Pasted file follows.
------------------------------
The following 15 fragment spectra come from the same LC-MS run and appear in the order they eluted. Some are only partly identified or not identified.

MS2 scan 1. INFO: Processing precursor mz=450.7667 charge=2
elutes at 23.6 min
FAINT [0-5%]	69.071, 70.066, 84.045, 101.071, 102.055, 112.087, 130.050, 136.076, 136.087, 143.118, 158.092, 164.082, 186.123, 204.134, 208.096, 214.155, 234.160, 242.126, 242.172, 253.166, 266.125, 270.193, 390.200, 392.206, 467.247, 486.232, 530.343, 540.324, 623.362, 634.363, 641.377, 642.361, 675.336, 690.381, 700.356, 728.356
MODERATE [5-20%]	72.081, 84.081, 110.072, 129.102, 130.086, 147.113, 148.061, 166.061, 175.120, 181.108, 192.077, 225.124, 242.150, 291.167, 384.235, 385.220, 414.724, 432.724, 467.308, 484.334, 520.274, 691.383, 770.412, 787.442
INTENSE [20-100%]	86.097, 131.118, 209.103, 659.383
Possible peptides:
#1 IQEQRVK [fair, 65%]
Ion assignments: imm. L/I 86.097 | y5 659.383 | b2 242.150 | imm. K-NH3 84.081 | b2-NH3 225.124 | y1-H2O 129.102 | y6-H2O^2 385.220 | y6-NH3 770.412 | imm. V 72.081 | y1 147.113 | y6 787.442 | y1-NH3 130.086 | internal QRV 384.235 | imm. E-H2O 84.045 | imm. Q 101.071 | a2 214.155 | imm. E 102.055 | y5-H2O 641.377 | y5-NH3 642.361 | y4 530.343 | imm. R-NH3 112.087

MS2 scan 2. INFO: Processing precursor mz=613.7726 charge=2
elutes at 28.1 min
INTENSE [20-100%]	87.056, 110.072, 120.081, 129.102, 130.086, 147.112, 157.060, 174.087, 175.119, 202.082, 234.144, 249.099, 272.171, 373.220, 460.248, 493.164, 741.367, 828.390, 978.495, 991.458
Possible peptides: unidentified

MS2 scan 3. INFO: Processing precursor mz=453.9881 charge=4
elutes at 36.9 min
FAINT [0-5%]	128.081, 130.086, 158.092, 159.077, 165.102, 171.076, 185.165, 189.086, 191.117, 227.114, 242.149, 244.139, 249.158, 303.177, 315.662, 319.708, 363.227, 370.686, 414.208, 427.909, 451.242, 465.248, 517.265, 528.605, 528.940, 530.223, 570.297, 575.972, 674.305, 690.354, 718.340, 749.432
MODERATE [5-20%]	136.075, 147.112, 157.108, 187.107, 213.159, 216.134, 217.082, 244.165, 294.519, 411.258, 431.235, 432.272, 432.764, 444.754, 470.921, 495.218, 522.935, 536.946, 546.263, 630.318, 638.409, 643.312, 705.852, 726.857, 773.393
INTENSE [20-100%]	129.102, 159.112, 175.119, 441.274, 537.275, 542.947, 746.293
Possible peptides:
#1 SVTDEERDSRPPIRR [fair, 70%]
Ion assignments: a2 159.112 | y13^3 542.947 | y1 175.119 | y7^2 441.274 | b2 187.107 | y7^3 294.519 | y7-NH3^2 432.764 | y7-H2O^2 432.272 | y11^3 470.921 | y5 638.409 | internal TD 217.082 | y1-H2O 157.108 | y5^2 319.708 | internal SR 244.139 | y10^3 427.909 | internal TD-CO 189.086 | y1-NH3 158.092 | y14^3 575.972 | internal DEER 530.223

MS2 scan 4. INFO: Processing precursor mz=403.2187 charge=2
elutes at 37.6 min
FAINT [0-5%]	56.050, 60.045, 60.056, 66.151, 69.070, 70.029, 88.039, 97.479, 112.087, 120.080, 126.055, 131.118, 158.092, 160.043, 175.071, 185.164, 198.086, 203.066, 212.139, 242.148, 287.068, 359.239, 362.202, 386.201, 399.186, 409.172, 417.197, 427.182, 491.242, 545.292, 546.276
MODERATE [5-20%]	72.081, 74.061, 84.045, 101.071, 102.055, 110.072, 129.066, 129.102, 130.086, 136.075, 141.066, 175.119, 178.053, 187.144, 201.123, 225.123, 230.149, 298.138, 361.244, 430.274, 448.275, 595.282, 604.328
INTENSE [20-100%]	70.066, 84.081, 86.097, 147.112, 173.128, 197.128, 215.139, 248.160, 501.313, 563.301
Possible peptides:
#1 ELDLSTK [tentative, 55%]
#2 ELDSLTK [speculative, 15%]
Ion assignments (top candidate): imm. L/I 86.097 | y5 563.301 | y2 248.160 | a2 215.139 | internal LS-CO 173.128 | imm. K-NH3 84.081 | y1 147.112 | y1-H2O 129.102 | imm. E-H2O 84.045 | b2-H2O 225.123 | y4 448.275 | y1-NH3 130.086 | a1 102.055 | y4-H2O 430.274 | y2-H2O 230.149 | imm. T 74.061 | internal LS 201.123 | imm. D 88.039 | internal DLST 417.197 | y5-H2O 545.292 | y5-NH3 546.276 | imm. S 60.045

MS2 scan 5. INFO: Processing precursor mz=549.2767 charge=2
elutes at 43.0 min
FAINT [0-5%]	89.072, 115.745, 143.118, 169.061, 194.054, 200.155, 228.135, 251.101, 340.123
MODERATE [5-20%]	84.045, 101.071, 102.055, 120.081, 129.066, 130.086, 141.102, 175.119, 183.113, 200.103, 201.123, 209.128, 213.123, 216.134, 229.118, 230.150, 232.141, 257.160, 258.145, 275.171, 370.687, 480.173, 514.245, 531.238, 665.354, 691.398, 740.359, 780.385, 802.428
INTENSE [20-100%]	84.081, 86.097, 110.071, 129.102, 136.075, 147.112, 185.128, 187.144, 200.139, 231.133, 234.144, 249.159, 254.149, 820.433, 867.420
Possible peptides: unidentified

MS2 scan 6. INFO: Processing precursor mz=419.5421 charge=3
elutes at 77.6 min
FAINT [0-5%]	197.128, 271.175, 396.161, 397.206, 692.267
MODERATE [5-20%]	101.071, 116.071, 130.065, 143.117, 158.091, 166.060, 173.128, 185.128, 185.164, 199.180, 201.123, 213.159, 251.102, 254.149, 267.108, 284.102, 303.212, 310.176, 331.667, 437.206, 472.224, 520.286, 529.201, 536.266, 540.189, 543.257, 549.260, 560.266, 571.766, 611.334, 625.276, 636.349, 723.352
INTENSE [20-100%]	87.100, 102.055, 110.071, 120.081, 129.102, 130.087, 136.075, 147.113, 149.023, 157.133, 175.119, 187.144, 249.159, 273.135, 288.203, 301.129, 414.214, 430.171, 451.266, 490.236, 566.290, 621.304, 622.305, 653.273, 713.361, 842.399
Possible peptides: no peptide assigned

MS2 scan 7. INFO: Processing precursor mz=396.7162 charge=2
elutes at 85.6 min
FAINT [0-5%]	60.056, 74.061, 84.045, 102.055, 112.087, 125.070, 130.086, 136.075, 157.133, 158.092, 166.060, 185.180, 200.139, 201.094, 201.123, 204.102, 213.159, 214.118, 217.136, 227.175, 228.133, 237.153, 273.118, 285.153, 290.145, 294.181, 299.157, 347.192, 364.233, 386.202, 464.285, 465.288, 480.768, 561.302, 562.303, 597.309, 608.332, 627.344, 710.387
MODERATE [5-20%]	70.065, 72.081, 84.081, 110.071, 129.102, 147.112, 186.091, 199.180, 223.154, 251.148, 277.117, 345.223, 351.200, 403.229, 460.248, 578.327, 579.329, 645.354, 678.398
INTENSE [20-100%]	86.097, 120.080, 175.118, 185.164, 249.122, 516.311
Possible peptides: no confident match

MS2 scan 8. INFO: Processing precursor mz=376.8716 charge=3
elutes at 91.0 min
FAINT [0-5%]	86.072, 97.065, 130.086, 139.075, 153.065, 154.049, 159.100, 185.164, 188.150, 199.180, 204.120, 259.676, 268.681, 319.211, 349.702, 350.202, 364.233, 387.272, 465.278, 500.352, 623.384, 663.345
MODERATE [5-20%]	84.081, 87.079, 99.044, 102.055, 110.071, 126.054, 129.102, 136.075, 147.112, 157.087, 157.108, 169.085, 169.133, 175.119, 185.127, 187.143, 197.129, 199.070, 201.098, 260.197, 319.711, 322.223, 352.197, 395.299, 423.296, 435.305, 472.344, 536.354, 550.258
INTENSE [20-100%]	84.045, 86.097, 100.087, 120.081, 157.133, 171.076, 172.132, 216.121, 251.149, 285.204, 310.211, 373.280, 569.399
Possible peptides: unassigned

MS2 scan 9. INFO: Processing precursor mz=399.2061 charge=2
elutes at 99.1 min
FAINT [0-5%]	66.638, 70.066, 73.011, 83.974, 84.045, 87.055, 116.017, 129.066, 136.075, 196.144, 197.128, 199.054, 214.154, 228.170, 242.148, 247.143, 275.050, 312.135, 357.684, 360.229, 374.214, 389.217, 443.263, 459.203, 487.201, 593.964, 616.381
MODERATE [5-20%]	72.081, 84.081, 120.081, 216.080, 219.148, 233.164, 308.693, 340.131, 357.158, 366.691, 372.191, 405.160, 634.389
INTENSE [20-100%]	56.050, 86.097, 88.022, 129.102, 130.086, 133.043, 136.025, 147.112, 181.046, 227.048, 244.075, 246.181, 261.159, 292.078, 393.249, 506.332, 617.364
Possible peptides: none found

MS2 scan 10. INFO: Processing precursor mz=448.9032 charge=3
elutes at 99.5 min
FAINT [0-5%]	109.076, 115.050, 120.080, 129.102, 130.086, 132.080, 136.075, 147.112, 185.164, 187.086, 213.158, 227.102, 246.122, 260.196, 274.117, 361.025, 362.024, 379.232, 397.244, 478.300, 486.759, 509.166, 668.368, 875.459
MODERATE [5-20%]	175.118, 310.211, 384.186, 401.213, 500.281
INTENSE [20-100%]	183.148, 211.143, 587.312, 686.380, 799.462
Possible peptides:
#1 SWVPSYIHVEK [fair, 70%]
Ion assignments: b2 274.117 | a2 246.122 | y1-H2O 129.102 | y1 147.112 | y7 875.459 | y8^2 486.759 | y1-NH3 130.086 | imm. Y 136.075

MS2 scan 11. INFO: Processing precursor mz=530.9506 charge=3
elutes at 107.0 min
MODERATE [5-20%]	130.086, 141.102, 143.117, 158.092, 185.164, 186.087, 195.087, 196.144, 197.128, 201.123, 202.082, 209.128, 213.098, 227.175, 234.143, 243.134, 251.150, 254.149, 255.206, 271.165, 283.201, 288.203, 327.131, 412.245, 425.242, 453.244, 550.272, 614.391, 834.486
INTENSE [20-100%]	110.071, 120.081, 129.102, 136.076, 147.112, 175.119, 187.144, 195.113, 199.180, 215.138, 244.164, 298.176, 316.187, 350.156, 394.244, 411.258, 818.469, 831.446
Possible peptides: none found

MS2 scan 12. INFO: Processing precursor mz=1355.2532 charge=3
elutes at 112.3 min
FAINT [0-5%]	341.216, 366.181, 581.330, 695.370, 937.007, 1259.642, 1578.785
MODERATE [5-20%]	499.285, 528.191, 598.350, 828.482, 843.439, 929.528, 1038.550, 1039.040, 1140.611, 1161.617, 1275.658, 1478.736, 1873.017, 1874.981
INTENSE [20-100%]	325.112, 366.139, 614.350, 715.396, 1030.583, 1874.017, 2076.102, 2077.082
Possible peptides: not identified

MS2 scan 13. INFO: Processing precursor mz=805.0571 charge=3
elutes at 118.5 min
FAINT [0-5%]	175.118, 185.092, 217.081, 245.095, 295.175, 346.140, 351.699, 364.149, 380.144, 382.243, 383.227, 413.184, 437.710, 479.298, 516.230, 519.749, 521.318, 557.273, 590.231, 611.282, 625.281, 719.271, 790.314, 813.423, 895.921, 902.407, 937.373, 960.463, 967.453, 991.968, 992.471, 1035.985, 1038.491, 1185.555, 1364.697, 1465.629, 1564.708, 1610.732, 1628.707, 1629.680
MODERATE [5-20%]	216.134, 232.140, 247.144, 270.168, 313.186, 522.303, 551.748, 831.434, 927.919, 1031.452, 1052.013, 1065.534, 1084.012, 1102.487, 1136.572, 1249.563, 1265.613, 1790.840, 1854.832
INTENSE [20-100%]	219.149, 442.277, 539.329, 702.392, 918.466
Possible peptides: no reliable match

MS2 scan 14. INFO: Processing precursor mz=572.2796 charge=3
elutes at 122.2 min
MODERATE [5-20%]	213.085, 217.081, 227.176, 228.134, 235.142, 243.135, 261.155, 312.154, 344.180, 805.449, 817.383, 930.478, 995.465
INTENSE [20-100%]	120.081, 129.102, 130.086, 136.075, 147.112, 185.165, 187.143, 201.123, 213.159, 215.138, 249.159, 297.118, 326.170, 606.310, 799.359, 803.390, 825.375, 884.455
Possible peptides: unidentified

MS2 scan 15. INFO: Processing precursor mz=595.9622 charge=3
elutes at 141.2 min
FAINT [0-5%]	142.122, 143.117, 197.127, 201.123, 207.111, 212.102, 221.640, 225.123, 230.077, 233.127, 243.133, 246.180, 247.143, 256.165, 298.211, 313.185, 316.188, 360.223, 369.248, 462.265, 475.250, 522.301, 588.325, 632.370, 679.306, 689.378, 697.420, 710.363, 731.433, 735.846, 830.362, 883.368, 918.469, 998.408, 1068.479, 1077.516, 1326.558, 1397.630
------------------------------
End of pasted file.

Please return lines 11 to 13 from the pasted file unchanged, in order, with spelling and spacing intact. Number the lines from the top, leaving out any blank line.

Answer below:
elutes at 28.1 min
INTENSE [20-100%]	87.056, 110.072, 120.081, 129.102, 130.086, 147.112, 157.060, 174.087, 175.119, 202.082, 234.144, 249.099, 272.171, 373.220, 460.248, 493.164, 741.367, 828.390, 978.495, 991.458
Possible peptides: unidentified